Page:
So I officially this thing started in October. But 6 months down the track what do I know? Here are some tips for making 2012 a perfect year to start to your own ethical wardrobe.
1. Evaluate your wardrobe and cull it. Then cull again. Be fearless. Never worn that dress but hold onto it for sentimental reasons? Recycle Boutique, Secondo, Ziggurat, Hunters & Collectors all take clothes to sell on your behalf in Wellington.
2. Beware of the *majority* of the high street. Yes, most of it is made and China (not that it’s always a bad thing) and no, you can’t find out the factory conditions/living wage etc because no one knows. In fact, most of the time when I ask those sorts of questions the shop keeper looks at me like I am an alien. Fair enough. There are however great deals to be had in 2nd hand/vintage/boutique shops that stock NZ made. ‘Made in Australia’ shops such as CUE are ethical and so are brands such as Icebreaker, so give them a shot too.
3. The web is your friend. The purchase of a fair trade/ethical item is a click of the button away. Google ‘fair trade’ and ‘organic clothing’ and a wide variety of options will come up. Buy 2nd hand online through Trade Me. Lots of lovely designer clothing/shoes on there for bargain prices. Etsy sells cute vintage or 2nd hand finds. Felt also sell similar hand made items.
4. Support the locals. Visit your local craft market. The Wellington markets on Saturday at Frank Kitts is fantastic and has some great jewellery/shoes/clothes.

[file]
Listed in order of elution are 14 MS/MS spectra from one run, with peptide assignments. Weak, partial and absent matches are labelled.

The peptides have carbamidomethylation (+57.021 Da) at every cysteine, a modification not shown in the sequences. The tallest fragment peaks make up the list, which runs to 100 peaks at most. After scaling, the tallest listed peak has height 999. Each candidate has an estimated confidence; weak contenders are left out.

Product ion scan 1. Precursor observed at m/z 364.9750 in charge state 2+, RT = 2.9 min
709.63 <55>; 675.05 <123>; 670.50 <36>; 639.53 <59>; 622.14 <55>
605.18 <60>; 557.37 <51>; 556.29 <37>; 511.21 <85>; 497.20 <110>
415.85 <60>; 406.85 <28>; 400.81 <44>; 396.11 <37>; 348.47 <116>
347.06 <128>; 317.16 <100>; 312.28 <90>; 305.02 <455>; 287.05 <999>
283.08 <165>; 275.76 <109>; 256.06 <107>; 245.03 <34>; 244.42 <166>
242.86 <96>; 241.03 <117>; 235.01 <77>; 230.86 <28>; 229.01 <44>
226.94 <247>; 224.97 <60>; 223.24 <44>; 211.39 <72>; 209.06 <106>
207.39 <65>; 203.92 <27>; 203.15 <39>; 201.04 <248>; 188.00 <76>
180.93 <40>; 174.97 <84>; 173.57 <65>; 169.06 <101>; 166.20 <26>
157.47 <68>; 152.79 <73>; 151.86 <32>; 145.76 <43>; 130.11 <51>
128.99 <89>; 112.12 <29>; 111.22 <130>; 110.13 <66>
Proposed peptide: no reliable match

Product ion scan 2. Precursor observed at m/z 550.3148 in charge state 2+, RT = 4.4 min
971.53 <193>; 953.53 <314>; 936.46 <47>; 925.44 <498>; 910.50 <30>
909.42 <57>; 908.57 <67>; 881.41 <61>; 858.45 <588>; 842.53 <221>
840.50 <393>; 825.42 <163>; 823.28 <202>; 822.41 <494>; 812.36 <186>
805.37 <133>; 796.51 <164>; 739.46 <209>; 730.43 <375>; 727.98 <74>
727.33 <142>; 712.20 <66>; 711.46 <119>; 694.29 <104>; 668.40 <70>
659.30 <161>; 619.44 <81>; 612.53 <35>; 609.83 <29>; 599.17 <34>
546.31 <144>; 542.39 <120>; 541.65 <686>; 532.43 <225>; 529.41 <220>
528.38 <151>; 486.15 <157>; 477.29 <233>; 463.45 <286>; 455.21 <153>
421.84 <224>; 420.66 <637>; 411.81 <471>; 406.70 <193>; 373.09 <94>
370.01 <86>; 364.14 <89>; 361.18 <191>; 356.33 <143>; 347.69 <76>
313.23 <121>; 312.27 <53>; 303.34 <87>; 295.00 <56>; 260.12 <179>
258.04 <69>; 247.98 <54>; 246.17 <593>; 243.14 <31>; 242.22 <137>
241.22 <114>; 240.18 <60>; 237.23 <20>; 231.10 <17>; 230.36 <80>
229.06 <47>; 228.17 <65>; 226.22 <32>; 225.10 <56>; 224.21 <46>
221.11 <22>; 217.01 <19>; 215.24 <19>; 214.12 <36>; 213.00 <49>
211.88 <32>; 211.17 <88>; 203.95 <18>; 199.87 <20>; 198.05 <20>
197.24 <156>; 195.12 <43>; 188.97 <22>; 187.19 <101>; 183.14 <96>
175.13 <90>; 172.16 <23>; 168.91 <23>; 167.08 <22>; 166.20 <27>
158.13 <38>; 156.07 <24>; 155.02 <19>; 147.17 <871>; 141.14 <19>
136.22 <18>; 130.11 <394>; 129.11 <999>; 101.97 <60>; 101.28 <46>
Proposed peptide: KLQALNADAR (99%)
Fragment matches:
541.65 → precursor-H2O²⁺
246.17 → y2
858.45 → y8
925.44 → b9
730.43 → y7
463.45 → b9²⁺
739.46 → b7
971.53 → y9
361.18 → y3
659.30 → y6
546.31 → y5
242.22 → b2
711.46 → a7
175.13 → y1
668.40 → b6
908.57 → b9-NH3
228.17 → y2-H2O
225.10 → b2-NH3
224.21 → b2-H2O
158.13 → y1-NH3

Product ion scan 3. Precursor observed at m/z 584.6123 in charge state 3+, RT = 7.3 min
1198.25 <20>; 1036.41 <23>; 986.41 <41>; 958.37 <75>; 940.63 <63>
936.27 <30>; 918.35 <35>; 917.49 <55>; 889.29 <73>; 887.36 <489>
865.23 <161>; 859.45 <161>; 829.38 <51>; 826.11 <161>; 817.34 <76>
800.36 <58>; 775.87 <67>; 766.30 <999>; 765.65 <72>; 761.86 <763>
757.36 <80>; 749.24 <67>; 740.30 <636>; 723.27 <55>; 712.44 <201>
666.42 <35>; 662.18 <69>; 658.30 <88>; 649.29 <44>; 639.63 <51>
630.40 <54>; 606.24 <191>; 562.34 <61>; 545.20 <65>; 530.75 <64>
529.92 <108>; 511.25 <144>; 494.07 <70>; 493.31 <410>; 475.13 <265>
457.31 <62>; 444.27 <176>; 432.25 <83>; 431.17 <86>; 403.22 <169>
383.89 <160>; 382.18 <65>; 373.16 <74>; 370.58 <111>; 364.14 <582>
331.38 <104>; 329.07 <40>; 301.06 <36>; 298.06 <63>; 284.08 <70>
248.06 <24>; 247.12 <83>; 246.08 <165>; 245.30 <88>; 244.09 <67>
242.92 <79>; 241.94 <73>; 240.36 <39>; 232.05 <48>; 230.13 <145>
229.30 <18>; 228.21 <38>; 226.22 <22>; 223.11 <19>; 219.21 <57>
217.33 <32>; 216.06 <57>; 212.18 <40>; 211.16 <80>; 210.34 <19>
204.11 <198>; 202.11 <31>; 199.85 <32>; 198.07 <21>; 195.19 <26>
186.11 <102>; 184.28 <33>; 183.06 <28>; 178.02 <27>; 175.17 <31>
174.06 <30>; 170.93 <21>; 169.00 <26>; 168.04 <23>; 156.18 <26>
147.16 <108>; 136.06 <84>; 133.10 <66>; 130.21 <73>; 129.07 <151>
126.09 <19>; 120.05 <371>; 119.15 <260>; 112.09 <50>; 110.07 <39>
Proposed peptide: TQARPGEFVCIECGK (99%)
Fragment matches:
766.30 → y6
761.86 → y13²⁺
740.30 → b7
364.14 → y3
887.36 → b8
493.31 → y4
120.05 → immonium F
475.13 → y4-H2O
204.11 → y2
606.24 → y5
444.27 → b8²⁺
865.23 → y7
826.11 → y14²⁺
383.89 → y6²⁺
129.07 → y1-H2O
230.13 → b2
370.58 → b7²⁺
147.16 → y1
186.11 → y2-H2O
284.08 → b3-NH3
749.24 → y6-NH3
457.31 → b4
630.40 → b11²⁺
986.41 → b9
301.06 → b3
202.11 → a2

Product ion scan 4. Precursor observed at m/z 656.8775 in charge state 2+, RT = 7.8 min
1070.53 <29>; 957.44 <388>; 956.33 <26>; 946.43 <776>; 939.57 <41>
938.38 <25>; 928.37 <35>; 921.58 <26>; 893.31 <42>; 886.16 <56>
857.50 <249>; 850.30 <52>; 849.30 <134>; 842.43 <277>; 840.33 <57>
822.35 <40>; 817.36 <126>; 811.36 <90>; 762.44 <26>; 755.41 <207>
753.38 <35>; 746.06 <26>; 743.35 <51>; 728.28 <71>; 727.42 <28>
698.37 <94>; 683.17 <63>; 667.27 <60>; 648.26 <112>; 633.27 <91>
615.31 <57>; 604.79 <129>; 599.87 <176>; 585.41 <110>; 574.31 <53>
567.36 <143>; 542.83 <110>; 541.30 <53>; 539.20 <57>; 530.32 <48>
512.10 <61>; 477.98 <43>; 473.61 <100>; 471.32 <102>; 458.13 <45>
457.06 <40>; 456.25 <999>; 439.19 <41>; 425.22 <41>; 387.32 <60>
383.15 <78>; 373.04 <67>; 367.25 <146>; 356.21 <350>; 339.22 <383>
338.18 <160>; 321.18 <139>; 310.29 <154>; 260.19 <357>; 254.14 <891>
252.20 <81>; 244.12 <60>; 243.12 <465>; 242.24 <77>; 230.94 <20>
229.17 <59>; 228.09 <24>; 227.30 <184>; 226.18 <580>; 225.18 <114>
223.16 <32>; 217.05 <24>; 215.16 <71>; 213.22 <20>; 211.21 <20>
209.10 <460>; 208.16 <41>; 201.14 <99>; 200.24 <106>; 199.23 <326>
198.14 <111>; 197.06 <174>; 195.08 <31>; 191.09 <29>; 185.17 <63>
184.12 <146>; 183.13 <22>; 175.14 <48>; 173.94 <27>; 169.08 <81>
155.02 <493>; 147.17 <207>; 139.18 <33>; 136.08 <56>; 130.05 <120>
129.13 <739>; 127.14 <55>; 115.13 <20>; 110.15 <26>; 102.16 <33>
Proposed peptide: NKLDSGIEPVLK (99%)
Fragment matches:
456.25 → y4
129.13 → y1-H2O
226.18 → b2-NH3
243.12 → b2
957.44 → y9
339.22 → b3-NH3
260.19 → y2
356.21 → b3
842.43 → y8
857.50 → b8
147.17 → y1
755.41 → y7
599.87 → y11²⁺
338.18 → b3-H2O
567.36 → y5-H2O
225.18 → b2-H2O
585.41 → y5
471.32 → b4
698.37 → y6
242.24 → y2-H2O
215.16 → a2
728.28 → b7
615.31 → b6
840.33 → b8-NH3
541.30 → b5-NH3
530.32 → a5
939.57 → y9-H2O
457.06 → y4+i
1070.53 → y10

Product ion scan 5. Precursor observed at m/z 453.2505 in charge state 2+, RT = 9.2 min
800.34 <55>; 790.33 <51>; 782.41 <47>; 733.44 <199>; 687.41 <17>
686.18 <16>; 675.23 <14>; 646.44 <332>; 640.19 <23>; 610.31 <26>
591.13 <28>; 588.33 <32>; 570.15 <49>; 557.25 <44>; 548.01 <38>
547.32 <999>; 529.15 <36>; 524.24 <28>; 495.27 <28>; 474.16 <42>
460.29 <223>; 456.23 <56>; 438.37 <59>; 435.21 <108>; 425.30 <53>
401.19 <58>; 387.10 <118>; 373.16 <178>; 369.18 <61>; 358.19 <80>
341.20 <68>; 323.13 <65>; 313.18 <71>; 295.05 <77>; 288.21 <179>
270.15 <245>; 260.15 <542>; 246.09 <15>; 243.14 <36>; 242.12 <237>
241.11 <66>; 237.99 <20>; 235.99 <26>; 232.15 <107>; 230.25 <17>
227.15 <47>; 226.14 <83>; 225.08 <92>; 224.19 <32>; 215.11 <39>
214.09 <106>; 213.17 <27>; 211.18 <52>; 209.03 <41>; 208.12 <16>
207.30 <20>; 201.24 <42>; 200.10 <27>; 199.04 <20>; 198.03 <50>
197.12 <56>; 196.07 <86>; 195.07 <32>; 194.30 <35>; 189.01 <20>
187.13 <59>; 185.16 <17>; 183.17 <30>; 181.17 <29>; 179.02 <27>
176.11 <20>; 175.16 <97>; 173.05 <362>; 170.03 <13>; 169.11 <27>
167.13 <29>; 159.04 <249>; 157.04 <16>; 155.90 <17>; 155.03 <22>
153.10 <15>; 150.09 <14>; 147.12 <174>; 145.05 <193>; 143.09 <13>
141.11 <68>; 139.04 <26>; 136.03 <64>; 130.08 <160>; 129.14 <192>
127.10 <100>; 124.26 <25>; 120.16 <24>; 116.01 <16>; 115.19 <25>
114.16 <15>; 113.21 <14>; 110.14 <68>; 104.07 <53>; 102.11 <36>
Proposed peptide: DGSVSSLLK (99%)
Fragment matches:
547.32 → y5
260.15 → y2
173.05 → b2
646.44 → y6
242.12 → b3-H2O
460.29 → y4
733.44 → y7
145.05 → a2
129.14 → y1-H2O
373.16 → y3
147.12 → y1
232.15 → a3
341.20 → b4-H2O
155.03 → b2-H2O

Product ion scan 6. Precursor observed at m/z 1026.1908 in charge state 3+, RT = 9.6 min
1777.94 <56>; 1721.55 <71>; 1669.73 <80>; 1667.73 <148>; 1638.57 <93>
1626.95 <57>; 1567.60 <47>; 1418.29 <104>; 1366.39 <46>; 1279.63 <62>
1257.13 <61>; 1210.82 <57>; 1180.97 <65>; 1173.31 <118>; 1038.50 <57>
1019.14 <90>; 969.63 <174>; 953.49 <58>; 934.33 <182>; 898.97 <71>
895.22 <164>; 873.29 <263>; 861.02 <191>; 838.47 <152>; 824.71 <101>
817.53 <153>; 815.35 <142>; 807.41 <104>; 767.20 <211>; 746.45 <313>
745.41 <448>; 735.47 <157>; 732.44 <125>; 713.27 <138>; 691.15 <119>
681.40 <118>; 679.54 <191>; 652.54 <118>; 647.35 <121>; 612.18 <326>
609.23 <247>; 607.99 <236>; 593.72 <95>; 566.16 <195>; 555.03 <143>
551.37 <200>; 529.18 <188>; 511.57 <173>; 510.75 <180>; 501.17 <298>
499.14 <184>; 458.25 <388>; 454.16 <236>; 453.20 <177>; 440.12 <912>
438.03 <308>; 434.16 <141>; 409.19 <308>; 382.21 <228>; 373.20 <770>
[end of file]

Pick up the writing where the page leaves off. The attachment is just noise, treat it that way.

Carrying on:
5. I shall not buy things I don’t need. I cannot count how many times I used to make impulse buys because it was on sale/I was buying last minute for an event/I’m a girl and I like shopping. Planning your shopping sounds boring but soon it becomes second nature and you realise more and more what your style is and what you’re not likely to wear.
7. Go to a Big Shwop. You’ll be amazed at the variety of styles you can find there. I have had so many comments on the 3 items I swapped at the last Big Shwop.
8. Learn to make do. Sounds like something your granma might have said, but that cash you save could be going towards that trip overseas you dreamed about.
9. Ask questions. Enquire about where your stuff is made – don’t be shy. Even if they don’t know, you might have made them curious to find out more.
10. Make use of tailors. If you want your clothes to fit you perfectly then why not enlist in some help from a local tailor? I guarantee that the stuff that gets made to fit you perfectly will last you far longer and look even more fantastic than that Glassons dress that’s gone out of shape. I am in the process of getting a dress tailor made based on the Uniform Project’s LBD. Watch this space!
11. Accessorize. Yeah I know this is an obvious one, but the locally made necklace I bought from Craft 2.0 has had so many compliments. Having some great accessories is a great way to update your clothes instantly. Scarves, belts, jewellery and badges are easy buys that add an edge.
12. Only buy what you’re in love with. Back away from the glittery shoulder padded jersey if you’re not 110% in love with it.
13. Buy classics. When you do buy something a little bit more expensive make sure you’ll wear it with loads of different things. Tailored jackets/blazers, skirts, t shirts and good quality shoes have all been items I’ve worn over and over.
14. On May 1 go to getnzmade.net for a directory of NZ made stuff.
Some NZ made labels I have found are: Kilt, Mondegreen, Starfish, Cybele, Sistahood, Thrive clothing, Tanya Carlson, Chalky Digits, Riddle me this, Glowing Sky, Christina Perriam, McKinlays shoes, Salisbury Boutique in Dunedin stocks NZ made, Minnie Cooper makes gorgeous NZ made shoes, Out there clothing and Anna Krsinic.
15. Start small. It’s not about throwing out all unethical clothes/shoes that you already own. Maybe you’ll just buy some organic t’s and progress from there. Maybe you’ll buy less but better quality stuff. Once you get started you’ll be amazed at the money you save and the unique bargain finds.